Shifter: “[Nicaragua] is a dictatorship, it can’t be called a democracy in any meaningful sense”

MS AlJazeera Al Jazeera

Michael Shifter, president of the Inter-American Dialogue, spoke in an interview with Al Jazeera regarding Nicaragua's un-democratic elections and what might happen as more economic sanctions are imposed. Shifter also explained how Nicaragua's systematic repression has worsened their humanitarian crisis and intensified migration at the US-Mexico border. 


Question (Q): Some observers say they haven’t seen this level of repression in Latin America since the 1990s. Would you agree with that description that Ortega is a dictator and his election is a shame? 

Answer (A): Well absolutely, I think we have to go back even further frankly, probably to the late 1970s, 1980s, since we’ve seen such a police state and such systematic repression and brutal crackdown on this scale and with this intensity. So yes, I think this is a dictatorship, it can’t be called a democracy in any meaningful sense and I don’t think this can be considered an election. I agree with the opposition that this is really just a vote and they are not selected because there is no competition, Ortega hasn’t allowed that.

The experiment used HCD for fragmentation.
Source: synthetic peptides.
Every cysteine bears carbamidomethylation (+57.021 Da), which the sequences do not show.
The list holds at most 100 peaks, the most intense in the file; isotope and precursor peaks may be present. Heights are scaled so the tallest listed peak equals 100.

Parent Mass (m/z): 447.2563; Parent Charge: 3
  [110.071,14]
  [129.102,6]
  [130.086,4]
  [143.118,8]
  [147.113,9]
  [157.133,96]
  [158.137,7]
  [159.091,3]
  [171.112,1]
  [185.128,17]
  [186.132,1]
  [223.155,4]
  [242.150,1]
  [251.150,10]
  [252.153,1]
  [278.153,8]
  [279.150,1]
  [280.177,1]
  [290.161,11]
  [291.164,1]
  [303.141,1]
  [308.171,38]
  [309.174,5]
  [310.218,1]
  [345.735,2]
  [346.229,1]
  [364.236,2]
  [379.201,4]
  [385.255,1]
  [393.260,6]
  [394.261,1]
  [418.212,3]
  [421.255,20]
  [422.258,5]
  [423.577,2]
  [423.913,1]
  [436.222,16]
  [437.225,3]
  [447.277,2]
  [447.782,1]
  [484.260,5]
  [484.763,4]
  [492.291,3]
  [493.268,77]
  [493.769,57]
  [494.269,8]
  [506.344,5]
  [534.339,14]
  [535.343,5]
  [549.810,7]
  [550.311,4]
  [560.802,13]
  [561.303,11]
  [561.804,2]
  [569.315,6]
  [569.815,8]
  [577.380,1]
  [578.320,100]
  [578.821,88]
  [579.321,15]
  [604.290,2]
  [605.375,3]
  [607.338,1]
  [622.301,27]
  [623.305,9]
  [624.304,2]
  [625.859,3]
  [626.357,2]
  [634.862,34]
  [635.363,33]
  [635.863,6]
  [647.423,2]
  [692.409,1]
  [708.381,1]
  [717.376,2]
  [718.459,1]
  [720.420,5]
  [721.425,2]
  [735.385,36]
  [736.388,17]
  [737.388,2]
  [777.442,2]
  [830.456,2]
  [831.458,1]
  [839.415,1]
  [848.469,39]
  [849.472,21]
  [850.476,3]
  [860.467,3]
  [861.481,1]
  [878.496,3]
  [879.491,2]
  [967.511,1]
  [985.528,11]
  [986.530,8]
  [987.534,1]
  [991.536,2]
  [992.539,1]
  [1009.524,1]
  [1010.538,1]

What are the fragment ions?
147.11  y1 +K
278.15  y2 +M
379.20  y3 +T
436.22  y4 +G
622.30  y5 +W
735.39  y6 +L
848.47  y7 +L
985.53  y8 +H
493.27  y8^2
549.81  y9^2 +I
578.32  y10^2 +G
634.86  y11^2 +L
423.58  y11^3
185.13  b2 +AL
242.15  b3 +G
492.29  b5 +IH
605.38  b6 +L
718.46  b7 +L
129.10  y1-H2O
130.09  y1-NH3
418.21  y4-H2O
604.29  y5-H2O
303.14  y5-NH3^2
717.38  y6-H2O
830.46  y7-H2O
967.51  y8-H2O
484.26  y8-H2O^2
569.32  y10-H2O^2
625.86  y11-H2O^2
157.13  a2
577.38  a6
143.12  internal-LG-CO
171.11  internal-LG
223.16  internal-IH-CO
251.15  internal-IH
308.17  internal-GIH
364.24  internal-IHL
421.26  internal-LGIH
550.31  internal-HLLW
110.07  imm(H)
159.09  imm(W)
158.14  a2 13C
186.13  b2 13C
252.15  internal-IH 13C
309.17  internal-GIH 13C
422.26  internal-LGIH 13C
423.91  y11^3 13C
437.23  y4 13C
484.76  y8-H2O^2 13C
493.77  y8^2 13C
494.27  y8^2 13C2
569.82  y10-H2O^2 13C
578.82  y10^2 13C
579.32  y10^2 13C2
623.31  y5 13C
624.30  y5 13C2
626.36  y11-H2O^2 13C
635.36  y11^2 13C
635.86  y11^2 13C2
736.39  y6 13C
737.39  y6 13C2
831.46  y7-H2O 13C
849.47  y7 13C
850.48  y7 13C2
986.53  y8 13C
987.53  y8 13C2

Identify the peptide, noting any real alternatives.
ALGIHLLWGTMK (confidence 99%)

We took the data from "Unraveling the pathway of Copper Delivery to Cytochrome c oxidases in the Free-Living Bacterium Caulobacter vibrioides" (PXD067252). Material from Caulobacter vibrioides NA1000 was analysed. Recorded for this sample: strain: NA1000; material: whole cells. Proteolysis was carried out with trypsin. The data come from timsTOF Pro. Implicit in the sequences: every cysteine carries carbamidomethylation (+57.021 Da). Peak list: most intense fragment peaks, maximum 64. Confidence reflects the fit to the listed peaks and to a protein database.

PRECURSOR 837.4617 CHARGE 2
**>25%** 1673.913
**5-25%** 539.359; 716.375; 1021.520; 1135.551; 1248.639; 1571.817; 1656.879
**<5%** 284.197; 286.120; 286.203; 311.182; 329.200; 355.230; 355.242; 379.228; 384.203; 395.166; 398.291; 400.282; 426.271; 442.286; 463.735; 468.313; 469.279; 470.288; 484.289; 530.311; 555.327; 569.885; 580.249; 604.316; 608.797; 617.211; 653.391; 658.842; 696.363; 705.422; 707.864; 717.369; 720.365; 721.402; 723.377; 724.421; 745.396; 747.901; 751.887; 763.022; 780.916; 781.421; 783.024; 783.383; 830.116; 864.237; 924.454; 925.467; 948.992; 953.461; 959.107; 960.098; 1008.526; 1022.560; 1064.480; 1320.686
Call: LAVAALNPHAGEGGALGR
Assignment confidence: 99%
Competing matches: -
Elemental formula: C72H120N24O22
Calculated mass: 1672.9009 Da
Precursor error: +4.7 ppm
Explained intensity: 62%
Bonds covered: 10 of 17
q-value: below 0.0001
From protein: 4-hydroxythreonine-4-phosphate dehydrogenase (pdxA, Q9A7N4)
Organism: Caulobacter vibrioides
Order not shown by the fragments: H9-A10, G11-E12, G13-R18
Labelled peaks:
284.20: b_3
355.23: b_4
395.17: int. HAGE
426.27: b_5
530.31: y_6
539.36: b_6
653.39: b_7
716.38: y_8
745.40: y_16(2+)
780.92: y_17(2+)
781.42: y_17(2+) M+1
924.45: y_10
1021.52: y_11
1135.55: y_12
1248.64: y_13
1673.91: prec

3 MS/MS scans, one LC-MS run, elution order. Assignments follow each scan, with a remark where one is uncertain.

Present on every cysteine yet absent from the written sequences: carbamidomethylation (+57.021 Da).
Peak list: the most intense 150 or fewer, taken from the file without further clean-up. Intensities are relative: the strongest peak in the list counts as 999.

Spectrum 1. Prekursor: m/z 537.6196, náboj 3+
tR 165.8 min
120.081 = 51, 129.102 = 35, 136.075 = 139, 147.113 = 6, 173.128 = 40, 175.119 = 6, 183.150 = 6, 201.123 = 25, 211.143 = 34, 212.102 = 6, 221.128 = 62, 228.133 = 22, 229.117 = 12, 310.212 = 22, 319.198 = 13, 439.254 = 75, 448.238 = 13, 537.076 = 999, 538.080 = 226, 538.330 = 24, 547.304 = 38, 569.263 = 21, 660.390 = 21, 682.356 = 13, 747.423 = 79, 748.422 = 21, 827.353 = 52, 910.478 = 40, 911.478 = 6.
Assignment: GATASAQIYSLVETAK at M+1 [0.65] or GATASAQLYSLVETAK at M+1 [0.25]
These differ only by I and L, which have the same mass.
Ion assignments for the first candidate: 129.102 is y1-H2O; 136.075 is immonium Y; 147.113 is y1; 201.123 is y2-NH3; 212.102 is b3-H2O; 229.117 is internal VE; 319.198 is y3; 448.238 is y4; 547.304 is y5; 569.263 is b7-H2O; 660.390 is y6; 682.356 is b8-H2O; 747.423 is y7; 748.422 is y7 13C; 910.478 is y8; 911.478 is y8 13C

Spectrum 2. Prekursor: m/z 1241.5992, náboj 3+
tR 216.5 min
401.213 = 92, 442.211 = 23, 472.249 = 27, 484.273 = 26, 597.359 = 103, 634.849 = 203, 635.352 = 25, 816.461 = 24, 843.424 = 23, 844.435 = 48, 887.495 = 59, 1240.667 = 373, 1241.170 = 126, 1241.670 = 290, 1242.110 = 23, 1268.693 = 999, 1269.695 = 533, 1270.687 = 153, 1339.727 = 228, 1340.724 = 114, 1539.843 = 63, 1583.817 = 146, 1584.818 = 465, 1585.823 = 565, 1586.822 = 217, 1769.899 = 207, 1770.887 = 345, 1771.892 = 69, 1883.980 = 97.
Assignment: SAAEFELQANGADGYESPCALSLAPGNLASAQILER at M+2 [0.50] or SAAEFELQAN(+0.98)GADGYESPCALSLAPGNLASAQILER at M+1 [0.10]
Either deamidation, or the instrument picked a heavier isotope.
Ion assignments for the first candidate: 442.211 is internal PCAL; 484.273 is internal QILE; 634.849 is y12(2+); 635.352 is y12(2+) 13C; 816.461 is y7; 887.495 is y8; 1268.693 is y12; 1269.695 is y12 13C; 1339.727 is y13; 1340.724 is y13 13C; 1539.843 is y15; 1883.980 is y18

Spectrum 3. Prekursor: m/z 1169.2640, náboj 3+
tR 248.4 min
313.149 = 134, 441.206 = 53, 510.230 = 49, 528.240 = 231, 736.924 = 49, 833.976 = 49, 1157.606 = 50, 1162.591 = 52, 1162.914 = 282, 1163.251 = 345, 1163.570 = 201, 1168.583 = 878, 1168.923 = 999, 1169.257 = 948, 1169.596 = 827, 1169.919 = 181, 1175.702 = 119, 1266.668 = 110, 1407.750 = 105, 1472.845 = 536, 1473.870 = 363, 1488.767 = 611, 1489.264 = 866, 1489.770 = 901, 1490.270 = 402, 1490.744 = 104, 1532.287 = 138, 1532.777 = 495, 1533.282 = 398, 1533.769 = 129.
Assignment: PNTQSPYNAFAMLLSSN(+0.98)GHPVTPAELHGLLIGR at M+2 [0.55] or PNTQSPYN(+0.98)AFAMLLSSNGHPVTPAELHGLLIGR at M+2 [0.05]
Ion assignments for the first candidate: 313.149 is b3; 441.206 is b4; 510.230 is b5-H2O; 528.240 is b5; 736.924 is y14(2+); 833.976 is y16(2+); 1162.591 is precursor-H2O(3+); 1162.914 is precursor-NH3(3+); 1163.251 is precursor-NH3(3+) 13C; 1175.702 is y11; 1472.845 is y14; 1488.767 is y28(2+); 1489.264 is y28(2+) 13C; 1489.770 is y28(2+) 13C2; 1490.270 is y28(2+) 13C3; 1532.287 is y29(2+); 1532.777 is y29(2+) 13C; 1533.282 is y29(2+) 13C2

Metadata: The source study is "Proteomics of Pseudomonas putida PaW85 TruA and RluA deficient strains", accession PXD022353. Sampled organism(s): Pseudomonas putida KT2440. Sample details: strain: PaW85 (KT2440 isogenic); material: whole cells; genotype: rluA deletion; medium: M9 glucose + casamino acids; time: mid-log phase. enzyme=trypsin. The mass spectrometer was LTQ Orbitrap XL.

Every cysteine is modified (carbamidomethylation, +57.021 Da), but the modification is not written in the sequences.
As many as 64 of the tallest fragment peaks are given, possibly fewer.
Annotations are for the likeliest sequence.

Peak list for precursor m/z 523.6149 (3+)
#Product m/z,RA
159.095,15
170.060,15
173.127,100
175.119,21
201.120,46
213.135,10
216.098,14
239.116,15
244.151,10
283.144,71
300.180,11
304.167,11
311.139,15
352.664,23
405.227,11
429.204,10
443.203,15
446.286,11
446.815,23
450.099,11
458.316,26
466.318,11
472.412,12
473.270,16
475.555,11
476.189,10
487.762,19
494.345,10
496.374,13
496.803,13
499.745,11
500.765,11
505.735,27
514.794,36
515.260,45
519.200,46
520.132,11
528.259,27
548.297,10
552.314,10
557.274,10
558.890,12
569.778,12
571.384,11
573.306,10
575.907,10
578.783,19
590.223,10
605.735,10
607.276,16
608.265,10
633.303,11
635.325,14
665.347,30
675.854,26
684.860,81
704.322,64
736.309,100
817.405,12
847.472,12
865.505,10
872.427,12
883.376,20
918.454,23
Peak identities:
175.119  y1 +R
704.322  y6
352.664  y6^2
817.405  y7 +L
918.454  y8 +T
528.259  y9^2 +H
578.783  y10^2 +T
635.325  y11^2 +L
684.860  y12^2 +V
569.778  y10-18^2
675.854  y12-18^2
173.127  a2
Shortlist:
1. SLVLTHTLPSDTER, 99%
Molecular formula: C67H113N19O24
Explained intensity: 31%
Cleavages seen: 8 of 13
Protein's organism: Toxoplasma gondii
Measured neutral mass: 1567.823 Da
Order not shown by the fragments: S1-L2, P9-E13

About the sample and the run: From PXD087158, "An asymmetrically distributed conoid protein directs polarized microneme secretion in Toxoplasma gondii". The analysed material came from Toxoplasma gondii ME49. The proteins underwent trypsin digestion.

(Q): What are the ramifications if Ortega continues to be president? 

(A): I think we would have to see what happens the day after. Whether he makes a move to try to show that he is willing to talk, whether he’s moderating, he may release some political prisoners. I do think that the international community will not recognize the government. Certainly the EU has made that clear, the United States has made that clear, and I think members of the Organization of the American States in Latin America have made that clear. I believe we can expect, as it was mentioned in your report, sanctions from the United States. There are already individual sanctions, but there will be more economic sanctions and we will have to see how that is used with diplomacy, what impact it has in Nicaragua. We have already seen a worsening of humanitarian crisis, there’s now migration to Costa Rica as your report mentioned, its migration going north to the United States, which has intensified pression on the border. There are now more Nicaraguans coming to the United States trying to get in, then El Salvadorans. So this is a new phenomenon that we have seen in the last few months.  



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